I can talk about the story as much as I want, but the true heart of this movie is in the performances of the two boys and the other students in the school who get tangled up in this film making process. There is no way to describe how enjoyable it is to watch the interaction between Will and Lee Carter. They are genuinely and totally into their roles and they are hysterical. Their timing and reactions and they are truly two boys having fun. Sometimes young kids in movies are too controlled and affected by the whole acting career and probably stage parents and bully directors/producers. These two seem like they are just having a great time. That adds so much to the vibe of the movie. That’s not to say that when the serious scenes come along they don’t deliver, they are tremendous (a nod to my mother who uses that word probably more than is necessary in life).
This is one of those movies I will want to see again and again. It’s a good one to recommend to almost anyone. That doesn’t mean it’s generic, oh no. It means it will appeal to so many people. There’s the 80’s time frame, coming of age, kids coping with adversity, human drama, and it’s well put together with the right music, no fancy camera trickery, just a solid entertaining movie. I can’t say enough good things about it, honestly. If I had to criticize, I couldn’t. It’s a stand out for me this Summer for DVD’s.
This is another one of those new fangled genre movies I can’t describe very accurately. It’s funny, dramatic, serious, and silly. It’s not fanciful with a couple of exceptions. There are a couple of dream sequences that make it even more true to the youthful leading young men, and that’s one more element that takes it away from a traditionally labeled film. Let’s start a new tradition, lose the labels people. Just make movies like Son of Rambow, movies with their own personality, their own style, their own uniqueness and leave the labels to food and cars.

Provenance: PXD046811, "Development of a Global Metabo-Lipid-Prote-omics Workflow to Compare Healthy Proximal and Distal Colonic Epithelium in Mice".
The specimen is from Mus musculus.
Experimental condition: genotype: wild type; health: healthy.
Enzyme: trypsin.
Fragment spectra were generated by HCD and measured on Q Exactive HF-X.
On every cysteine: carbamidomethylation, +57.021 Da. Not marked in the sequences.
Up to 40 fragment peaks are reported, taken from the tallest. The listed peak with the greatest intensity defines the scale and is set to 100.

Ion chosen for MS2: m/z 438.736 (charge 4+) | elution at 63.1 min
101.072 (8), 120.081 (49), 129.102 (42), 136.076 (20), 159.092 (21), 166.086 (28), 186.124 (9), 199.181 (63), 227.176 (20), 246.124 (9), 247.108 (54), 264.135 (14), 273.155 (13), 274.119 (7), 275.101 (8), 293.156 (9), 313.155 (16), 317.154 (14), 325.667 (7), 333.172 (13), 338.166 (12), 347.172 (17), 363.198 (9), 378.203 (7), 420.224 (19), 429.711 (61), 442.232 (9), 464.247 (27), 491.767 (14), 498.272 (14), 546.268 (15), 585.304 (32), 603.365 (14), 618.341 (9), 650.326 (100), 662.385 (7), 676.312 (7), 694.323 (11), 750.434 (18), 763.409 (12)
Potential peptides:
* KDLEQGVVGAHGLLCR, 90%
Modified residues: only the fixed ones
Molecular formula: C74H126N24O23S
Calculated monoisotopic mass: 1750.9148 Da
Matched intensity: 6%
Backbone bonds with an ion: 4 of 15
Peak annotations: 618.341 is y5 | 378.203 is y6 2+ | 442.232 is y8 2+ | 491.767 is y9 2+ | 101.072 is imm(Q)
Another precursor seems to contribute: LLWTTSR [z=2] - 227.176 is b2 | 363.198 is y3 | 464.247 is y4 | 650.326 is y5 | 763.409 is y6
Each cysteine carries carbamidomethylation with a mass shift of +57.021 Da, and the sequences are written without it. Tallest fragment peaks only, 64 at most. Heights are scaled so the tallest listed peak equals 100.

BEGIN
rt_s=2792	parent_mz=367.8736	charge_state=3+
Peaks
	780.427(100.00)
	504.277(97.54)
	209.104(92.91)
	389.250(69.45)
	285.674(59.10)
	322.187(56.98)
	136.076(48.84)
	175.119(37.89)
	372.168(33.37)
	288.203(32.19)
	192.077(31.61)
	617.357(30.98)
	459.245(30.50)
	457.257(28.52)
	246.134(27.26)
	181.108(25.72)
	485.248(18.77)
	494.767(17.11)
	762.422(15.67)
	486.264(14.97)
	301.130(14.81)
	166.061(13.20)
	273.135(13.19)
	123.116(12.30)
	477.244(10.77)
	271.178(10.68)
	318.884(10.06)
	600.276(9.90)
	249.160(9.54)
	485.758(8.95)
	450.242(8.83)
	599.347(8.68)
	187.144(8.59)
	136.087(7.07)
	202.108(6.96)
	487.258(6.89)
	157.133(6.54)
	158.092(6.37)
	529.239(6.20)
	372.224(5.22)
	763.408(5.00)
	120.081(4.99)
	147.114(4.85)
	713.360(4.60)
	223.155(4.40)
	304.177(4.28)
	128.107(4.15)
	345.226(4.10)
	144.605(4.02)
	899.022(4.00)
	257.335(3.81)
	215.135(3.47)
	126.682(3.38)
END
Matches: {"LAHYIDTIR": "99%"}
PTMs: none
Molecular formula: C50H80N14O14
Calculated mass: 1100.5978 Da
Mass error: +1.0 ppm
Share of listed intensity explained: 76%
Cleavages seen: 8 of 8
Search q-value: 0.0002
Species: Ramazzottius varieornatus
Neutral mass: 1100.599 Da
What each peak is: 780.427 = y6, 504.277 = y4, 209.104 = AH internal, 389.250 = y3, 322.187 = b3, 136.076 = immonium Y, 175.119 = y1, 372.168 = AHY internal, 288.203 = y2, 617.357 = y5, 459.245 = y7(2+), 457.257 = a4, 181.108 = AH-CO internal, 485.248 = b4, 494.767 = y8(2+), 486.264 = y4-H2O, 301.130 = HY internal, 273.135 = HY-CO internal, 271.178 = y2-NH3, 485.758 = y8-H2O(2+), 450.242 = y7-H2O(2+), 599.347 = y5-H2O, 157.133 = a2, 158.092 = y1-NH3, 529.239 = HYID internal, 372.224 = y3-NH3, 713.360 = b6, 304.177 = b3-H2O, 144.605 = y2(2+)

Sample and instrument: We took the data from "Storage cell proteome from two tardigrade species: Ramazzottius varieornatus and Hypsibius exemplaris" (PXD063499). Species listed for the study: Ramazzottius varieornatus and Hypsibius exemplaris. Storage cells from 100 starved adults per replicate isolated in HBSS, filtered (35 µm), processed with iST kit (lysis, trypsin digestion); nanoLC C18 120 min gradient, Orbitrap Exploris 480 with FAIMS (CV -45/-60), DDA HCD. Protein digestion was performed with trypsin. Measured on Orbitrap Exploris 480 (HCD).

You can only purchase this DVD in Best Buy, which is crap! You can order it online from their site, but again, how annoying to limit such a good movie’s DVD release. I am afraid that people will miss out just because of some deal that was done with the big store chain. You can rent it from any outlet rental place, which is fine. I just don’t see the point in not sending it out to any and all stores. The price for the DVD (There is no Blu-Ray version) is 20 bucks. That’s almost fair. I would like to see it for around $12. Especially since they are forcing us to go to a certain store just to buy it…people do you realize some town do not have a Best Buy? Ugh.
I say this movie is worth having on your shelf. How do I feel about being sent to a specific store, NOT HAPPY, but if the movie is worth it there has to be an exception to my rules no matter how painful it might be.
Overall Score 8/10